Since March, when the federal government began extending trillions of dollars in aid to companies and investors battered by the pandemic, some of the country’s biggest private equity firms have lobbied hard to shape the stimulus in their favor.

The Carlyle Group argued that some of its companies in aviation, a particularly hard-hit sector, should be eligible for emergency assistance. A co-founder of Apollo Global Management pushed hard for a broader use of a lending program that could benefit its holdings. And the American Investment Council, the industry’s main lobbying group, argued that companies backed by the private-equity industry are very much part of Main Street America, and should therefore be eligible for the same government grant and loan programs that other companies are.

So far, though, its efforts have fallen short.

Last week, the Federal Reserve updated its terms for an emergency program that could lend as much as $600 billion to medium-sized companies, including those with relatively high levels of debt. Despite the A.I.C.’s lobbying for a loosening of restrictions, most private equity firms — which buy companies using large amounts of debt that they then load onto those companies’ balance sheets — will still be shut out because of a rule included in the program.

The affiliation rule, which the industry has lobbied against, essentially considers companies owned by a single private equity firm to be part of a conglomerate rather than individual businesses, disqualifying them from the program by size and revenues. That means big buyout firms, which own scores of companies, are out.

“The new affiliation rule is clearly targeted at the bigger sponsors with a substantial portfolio,” Ian Walker, head of U.S. middle market research at Covenant Review, said, using an industry term for private-equity firms. “It probably won’t affect the smaller players in the middle market.”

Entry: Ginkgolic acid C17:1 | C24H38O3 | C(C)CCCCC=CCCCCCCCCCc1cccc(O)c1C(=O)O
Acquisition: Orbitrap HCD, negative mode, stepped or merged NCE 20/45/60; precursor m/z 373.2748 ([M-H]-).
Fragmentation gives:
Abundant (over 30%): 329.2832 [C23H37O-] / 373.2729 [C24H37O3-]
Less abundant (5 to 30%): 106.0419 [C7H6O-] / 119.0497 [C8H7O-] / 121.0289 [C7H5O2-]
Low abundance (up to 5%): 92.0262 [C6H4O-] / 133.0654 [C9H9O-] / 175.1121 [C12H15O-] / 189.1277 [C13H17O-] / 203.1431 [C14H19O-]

Whether the industry should get government aid is a politically thorny question. The private equity business is one of Wall Street’s most profitable, and the industry is sitting on hundreds of billions of dollars of spare cash that it has raised from pension funds and other investors. Private equity firms own thousands of companies, many of them small to medium-sized, that employ 8.8 million workers in the United States, according to figures compiled by the professional-services firm EY and the A.I.C. In 2019 alone, such firms invested more than $300 billion in 4,788 companies, according to the A.I.C.

At the same time, the industry’s practice of piling companies with sometimes unsustainable levels of debt and its narrow pursuit of profits, often secured by squeezing costs, have made private equity a target of critics.

Private equity firms “do fabulously well when their risky bets pay off, and they are the people arguably best positioned to absorb losses right now,” said Bharat Ramamurti, a former campaign aide to Senator Elizabeth Warren who has been named to the congressional committee overseeing the government’s virus bailout efforts. “They should absorb risks when things go badly, because that’s what risky bets entail,” he added.

Private equity’s push to influence the government’s emergency support has been manifold. Early on, when the $2 trillion CARES Act was taking shape, A.I.C. officials pushed for relief from the affiliation rule, arguing that the companies owned by its roughly 50 member firms should receive equal treatment to other companies of similar size and returns.